When I was a child, I often went to visit my grandmother in the countryside. She had a small flock of chickens that freely roamed the front yard. At that time, I was mostly interested in exotic animals and paid little attention to the chickens. But now I regret that I didn’t observe their behaviour more, as chickens’ cognitive skills are more advanced than many people think.
Wild and free-range chickens live in groups with a hierarchical social structure. There is one dominant rooster and a dominant hen, subordinates of both sexes and chicks. The subordinates are not all equal, but form a so-called pecking order. Chickens can peck others who are lower in the hierarchy without fear of retaliation. If a new chicken is added to the group it has to find its place in the pecking order. But that does not mean that it has to fight each other chicken. Chickens watch each other’s fights and can draw conclusions from the results.
For example, if a new chicken beat a chicken that is dominant over the observer, the observer should avoid fights with the new chicken (if the new one is stronger than the dominant one, then the new one must be stronger than the observer). But if the new chicken lost to the dominant, then it might be worth it to attack the new chicken as there is a chance of winning. Chicken behaviour seems to indeed follow this logic. It is an example of self-assessment combined with transitive interference – a reasoning ability that humans develop only at the age of seven.
Even a few days old chicks can count, add and subtract (at least up to five). For example, in one experiment researchers showed chicks two sets of balls and then hid them behind two opaque screens. Afterwards they moved the balls between the screens, one ball at the time, while the chicks watched it. Afterwards chicks were able to indicate the screen behind which more balls were hidden.
When given the choice between two keys to peck, one of which gave brief access to food after a brief delay, and one of which gave much longer access to food after a longer delay, hens preferred the second option. Therefore, they were willing to wait a longer time for a greater reward. In other words, chicken pass a kind of marshmallow test for self-control!
Communication and manipulation
I wrote some time ago about hens paying attention to great tit alarm calls. But chickens of course also listen to each other. They can adjust their calls to a specific situation and they can even cheat.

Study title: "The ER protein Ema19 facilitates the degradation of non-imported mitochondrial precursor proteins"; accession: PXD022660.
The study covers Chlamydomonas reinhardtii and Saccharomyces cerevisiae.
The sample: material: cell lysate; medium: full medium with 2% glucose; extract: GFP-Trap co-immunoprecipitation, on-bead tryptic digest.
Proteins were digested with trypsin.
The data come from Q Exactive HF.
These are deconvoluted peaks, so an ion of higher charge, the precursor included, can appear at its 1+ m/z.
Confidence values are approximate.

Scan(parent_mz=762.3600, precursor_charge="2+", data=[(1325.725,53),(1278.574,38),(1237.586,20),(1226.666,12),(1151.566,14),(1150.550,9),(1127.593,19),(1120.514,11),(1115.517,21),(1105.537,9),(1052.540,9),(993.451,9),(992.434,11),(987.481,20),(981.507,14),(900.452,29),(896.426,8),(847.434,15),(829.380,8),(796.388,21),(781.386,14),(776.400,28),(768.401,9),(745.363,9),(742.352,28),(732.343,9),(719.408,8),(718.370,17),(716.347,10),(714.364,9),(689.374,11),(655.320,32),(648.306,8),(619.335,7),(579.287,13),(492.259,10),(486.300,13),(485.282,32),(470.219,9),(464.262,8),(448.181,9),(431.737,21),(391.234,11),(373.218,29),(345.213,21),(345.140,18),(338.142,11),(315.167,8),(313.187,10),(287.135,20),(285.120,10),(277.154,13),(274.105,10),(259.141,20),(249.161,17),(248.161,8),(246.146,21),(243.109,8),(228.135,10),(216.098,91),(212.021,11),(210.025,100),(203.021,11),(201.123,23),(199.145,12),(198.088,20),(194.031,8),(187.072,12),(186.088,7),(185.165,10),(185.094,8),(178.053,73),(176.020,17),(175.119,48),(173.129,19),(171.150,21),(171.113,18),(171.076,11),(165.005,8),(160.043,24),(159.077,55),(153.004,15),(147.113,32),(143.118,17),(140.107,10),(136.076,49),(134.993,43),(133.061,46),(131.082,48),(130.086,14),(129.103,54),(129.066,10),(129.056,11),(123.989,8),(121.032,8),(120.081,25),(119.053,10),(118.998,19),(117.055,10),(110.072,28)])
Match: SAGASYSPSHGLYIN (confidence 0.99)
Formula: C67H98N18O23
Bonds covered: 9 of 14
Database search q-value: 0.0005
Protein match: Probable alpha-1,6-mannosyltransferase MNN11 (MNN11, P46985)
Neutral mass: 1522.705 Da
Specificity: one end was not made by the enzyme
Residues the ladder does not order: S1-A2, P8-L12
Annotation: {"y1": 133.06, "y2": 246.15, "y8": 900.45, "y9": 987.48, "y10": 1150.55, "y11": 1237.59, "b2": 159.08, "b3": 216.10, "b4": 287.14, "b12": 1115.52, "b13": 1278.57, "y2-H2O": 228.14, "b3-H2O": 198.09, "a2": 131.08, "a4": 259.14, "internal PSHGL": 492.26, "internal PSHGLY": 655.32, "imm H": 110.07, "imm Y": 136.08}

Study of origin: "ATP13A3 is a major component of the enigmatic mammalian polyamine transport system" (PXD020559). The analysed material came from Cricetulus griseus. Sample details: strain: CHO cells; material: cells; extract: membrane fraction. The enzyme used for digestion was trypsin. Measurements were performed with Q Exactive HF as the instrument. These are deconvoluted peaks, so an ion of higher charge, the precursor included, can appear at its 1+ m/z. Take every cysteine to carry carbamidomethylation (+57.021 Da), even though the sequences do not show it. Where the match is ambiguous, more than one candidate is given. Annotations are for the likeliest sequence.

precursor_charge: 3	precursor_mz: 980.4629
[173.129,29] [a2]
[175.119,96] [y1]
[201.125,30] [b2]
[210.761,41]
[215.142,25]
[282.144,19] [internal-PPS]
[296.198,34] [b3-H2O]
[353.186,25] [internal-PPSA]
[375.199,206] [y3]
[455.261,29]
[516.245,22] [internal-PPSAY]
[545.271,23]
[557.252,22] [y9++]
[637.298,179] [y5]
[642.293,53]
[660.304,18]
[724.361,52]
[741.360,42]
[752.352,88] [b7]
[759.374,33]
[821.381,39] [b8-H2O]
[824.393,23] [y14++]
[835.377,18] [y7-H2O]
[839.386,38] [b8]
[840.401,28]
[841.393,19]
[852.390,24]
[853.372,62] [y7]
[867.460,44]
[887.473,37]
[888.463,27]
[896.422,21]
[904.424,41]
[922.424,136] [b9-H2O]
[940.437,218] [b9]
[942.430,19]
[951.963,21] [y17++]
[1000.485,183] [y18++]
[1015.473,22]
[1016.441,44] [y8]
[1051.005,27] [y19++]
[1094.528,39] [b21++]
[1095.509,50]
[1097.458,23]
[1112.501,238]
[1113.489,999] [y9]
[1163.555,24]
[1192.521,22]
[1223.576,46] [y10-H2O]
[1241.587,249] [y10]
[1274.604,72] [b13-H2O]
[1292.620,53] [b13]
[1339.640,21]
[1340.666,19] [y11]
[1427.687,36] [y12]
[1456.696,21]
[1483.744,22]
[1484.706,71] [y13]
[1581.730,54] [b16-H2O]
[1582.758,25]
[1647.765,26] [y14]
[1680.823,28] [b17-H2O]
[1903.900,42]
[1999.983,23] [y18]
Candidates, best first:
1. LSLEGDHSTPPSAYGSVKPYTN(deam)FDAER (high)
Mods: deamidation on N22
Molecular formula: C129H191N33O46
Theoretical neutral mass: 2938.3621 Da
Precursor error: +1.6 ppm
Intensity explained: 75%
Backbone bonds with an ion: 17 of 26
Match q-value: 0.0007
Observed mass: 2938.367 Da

Roosters give one alarm call when they spot a bird of prey and a different one for a terrestrial predator (for example a raccoon). And hens react appropriately to each call and situation. When the rooster is in a safe place (for example under the cover of bushes), it will call longer. It seems to understand that it is safe from the predator.
Roosters also have a specific call and behavioural display they use to notify hens when they find tasty food, in order to increases their mating chances. However, if a subordinate rooster finds food when a dominant rooster is nearby, it will only perform the display and omit the call, reducing the risk that the dominant rooster will notice him and chase him away. But when the dominant rooster is distracted by something else, subordinate roosters will also call.
Sometimes a rooster cheats and calls even if he doesn’t find food, but hens quickly learn not to trust this male.
Personality and its consequences
Like many other species that have been studied, chickens have personalities.
Some hens tend to be more nervous than others, which in turn affect their chicks’ stress level. Roosters’ personalities can affect result of a fight. If two roosters of the same size fight, the outcome can be predicted by studying their typical behaviour: usually the bolder, more active, more explorative and more vigilant individual wins.
These are just some examples of chickens’ cognitive abilities. Additionally, they have time perception, episodic memory, emotions and other skills often attributed to “more advanced” animals. They are much more than just “machines” for egg and meat production.
If you have a chance to observe (relatively) free-range chickens, take the opportunity to have a closer look at their behaviour. And if you want, let me know what you saw.
Photo: Quang Nguyen Vinh, Pexels.com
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